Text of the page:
Novelist Mat Johnson Creates a Dystopian Future in ‘Invisible Things’: NPR


Mat Johnson is the Philip H. Knight Professor of Humanities at the University of Oregon. His previous books include Pym and Love day.

Courtesy of the University of Oregon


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Novelist Mat Johnson Creates a Dystopian Future in 'Invisible Things': NPR

Mat Johnson is the Philip H. Knight Professor of Humanities at the University of Oregon. His previous books include Pym and Love day.

Courtesy of the University of Oregon

Novelist Mat Johnson thinks America has its own unique “flavor” of the apocalypse. “It’s hard not to see the possible end of things in different ways,” he says.

Johnson’s new satirical novel, Invisible things, serves up one of those apocalyptic flavors. Set in the future, the novel takes place on one of Jupiter’s many moons, where humans have created an artificial ecosystem designed to replicate life on Earth. But they also copied some of the worst aspects of the class system and American politics. Partisanship reigns, and the privileged—namely, those who arrived first in the domed settlement—are favoured.

Johnson says the book’s satire was inspired, in part, by the intense emotions he felt throughout the Trump presidency. But, he adds, the political roller coaster of recent years – and the normalization of extreme positions – has complicated his vision of a dystopian future.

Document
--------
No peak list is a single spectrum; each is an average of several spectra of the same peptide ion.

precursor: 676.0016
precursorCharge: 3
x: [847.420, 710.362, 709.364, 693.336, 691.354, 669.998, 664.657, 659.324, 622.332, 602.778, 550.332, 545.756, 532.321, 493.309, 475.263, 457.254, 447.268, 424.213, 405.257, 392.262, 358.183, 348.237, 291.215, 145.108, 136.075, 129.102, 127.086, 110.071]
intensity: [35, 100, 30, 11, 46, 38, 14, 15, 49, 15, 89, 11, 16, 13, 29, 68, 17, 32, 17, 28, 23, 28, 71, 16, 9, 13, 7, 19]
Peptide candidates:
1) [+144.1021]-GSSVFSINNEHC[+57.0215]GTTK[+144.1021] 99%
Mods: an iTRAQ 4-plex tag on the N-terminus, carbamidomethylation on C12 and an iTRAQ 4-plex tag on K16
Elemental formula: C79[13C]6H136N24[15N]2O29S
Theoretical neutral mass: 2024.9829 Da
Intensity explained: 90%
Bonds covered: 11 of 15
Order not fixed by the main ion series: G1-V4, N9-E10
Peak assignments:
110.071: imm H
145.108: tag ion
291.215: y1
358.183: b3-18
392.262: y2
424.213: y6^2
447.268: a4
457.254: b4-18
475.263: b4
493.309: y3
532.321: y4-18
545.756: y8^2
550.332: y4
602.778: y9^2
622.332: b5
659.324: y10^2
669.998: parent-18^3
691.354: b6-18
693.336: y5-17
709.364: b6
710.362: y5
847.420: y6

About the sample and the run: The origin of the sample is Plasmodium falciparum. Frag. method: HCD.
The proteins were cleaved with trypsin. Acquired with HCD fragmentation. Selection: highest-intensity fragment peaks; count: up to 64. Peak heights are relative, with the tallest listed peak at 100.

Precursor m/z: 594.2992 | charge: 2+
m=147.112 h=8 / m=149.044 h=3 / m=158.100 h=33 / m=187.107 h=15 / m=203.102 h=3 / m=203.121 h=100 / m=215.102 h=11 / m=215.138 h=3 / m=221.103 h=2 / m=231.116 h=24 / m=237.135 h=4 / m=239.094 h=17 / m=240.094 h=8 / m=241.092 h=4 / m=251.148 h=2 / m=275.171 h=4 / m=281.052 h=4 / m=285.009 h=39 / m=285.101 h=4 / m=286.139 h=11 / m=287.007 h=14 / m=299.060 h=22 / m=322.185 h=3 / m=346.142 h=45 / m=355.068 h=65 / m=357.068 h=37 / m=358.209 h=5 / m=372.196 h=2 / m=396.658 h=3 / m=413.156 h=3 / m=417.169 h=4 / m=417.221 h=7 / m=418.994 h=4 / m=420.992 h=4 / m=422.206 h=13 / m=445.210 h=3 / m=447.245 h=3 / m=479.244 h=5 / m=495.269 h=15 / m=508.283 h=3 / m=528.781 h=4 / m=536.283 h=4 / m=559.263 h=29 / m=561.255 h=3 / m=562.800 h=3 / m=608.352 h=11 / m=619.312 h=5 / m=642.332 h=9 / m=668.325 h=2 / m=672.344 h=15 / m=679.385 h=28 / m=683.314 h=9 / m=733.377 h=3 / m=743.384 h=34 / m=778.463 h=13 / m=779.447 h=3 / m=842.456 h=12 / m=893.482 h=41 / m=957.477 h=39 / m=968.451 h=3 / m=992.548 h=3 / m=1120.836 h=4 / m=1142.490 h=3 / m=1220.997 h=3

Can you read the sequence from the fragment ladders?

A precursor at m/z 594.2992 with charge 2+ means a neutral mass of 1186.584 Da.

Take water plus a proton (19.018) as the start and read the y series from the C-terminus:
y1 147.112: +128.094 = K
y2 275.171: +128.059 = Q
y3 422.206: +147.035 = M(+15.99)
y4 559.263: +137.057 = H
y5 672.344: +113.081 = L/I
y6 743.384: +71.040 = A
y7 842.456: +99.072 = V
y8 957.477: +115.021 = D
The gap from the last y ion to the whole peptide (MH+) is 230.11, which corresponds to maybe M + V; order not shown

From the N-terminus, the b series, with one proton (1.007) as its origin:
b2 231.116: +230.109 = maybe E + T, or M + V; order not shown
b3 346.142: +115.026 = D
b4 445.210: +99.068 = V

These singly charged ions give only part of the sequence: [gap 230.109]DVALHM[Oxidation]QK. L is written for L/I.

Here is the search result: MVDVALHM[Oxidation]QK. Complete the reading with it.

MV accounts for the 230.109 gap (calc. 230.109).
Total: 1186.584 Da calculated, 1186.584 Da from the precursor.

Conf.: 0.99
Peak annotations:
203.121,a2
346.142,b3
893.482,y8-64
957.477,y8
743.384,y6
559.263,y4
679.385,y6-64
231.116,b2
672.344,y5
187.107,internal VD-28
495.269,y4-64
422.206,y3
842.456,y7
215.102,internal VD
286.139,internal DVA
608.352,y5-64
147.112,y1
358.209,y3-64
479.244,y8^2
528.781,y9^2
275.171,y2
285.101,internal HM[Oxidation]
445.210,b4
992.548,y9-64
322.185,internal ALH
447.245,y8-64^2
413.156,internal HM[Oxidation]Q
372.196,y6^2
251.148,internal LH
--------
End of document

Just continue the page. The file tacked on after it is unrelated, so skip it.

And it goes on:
“We basically live in a satire,” he says. “It was very difficult to twist things further, to find something that gives you enough distance to say, ‘Hey, that’s crazy. “

Interview Highlights

Novelist Mat Johnson Creates a Dystopian Future in 'Invisible Things': NPR

invisible things, by Matt Johnson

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Novelist Mat Johnson Creates a Dystopian Future in 'Invisible Things': NPR

invisible things, by Matt Johnson

Random penguin house

On Mass Denial in America

We have a nation that was formed in part on genocide, land grabbing and forced generational slavery. We have no choice but to recognize it. It was crazy to see people react to the Project 1619 because… the real criticism you hear behind these very small disagreements about historical events is that we cannot accept this reality as the source of our nation, that we cannot have an America that does not not based on our ideals, but based on how we formed it in the first place.

I can’t face the world I find myself in without acknowledging that many of our existing biases. Our whole identity rests, in part, on how we formed ourselves, even on the issue of mass denial. I sometimes worry that part of the reason Americans are so good at pretending that what’s happening isn’t happening is a combination of a history of doing this – of being a nation forming… [out] of the idea of ​​freedom while [having] tens of thousands of people being enslaved and wealthy enough to get away with it for a very long time. And that’s kind of what I’m afraid we’re hitting the wall on.

On feeling pressured to overcome his own frustrations because of what his ancestors went through

There are so many times when things get really dark, whether on a personal or societal level, the impulse is just to give up. And I think about it when I want to give up in different ways. Like, what I’m enduring is nothing compared to what my African ancestors endured, just in sailing from West Africa to the United States, just that part alone, plus the 100 years of violent oppression and sexual assault.

And then from my white side and from the Irish side, they came here from a place where they’re starving. And they managed to come out of incredibly dark circumstances and cross the sea and live in poverty for a few generations. And thank goodness for the GI Bill. …